Here’s my latest piece for the Guardian.
As local authority cuts dig ever deeper and warden services face the chop, Greater Manchester‘s campaigners say green spaces are at an increased risk of over-use and vandalism. Every year, Manchester city council spends just under £2m on cutting grass across the city. It’s an important service, but green campaigners think that one month’s worth of grass cutting would be better spent on saving an important warden service that cares for the region’s entire 55,000-hectare Mersey Valley.
“The council has a legal obligation to conserve biodiversity to protect it and enhance it,” says Dave Bishop, chair of Friends of Chorlton Meadows. “I don’t see how they can do that without a warden service for the Valley.”
The Mersey Valley, which stretches to Stockport in the east and the Manchester Ship Canal in Irlam to the west, has been providing relief to stressed urbanites for decades. Its future, however, is in the balance. After worrying rumours reached Bishop that the Valley’s warden services would be disbanded in March, he got in touch with his local councillors. They confirmed the service would indeed be up for assessment. As Trafford council had decided not to pay its share of the funding, the city council proposes to withdraw its £150,000 from the Mersey Valley warden service from March.
“I understand that cuts have to happen but without the warden the area will become very neglected,” says Bishop. “There will be a lot more litter and vandalism and maybe motorcycle scramblers wrecking the area if we are not very careful. The fate of a well-loved piece of local green space hangs in the balance,” says Bishop.
Councillor Nigel Murphy, executive member for environment at Manchester city council, said: “The Mersey Valley is a fantastic resource and we recognise that we have obligations to maintain the valley, its habitats and wildlife, and keep the waterways safe. However, due to the savage cuts in central government funding we have been forced to make difficult decisions and we are presently consulting on budget options.”
An open public meeting will be held by the city council regarding the Mersey Valley cuts on 15 February at St Barnabus Hall, Hardy Lane. Although the decision is open to consultation, Bishop admits the signs are ominous and he doesn’t hold out much hope for the warden service’s continuation past March.
Alexandra Park, on the border of Whalley Range and Moss Side, is another Manchester green space facing uncertainty. The park is undergoing a £4.5m makeover to restore it to its former Victorian glory. While that may sound like good news, the restoration will mean the loss of 400 trees and 33 acres of wildlife habitat.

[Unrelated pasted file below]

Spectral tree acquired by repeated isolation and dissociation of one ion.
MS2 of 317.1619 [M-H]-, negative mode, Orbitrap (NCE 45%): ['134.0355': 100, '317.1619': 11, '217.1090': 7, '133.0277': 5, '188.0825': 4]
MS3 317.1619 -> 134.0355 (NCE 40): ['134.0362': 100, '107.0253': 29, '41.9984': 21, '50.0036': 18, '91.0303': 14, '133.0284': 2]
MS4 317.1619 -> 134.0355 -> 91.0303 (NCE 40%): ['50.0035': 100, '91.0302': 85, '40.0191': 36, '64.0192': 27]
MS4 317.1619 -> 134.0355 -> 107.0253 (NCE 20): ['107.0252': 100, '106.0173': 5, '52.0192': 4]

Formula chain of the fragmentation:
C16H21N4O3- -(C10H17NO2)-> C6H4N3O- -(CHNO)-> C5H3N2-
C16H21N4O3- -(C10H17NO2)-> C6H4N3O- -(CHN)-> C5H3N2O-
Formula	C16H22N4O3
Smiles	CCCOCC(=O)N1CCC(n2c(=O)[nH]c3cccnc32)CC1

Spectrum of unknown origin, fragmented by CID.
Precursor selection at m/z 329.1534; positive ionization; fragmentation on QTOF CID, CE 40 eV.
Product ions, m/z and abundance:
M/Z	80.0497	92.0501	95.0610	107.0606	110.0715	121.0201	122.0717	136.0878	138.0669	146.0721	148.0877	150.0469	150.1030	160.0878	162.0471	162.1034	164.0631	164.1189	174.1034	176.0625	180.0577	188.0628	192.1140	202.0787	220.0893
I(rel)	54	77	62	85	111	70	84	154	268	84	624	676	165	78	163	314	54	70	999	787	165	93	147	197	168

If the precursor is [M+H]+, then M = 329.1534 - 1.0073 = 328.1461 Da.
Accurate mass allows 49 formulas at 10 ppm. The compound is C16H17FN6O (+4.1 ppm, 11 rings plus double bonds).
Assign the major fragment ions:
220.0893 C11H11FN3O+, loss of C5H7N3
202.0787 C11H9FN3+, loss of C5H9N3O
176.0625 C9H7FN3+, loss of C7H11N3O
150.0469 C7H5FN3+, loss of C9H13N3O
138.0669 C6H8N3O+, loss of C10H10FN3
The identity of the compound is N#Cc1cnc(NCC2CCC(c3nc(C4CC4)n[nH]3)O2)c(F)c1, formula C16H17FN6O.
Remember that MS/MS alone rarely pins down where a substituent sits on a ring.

Nadine Andrews, who is part of the Save Alexandra Park campaign, says that the tree-felling is completely unjustified and a threat to the wildlife and biodiversity of the area. More than 3,000 people have signed a petition against the tree-felling, but plans have gone ahead regardless.
“The little bits of wild nature we have in the area are being destroyed,” says Andrews. “Of course, nature is resilient and will bounce back but it’s really distressing to watch these trees that are a hundred years old being cut down. It’s physically painfully to see that.”
As well as cherry trees, around 50 healthy Sycamore trees that formed an avenue along Claremont Road have been cut down. Protestors are now camping out in the park to stop further felling and work has temporarily come to a halt.
The Alexandra Park campaign group has been particularly critical of the consultation process with the council and Andrews states their input has been consistently ignored. “The decisions that they are making affect our lives. We use the park and so we should be able to play a full role in the decision-making but just from reading the comments of people who’ve signed the petition saying ‘I live right next to the park and I didn’t know this was happening’ it’s clear that people’s don’t know what actually happening.”
A spokesperson from the council responded: “The actions of the protesters are now holding up much-needed improvements to the park which have widespread public support and indeed all the evidence from our ongoing conversations with local people – which date back several years as these plans have been developed – suggest that the majority are behind the plans.
“We have taken community views on board as part of this process, and indeed reduced the number of trees removed after consultation, but now it our responsibility to deliver the plans.”
::Originally published at The Guardian.
Photograph: Rusholmeruffian/Creative Commons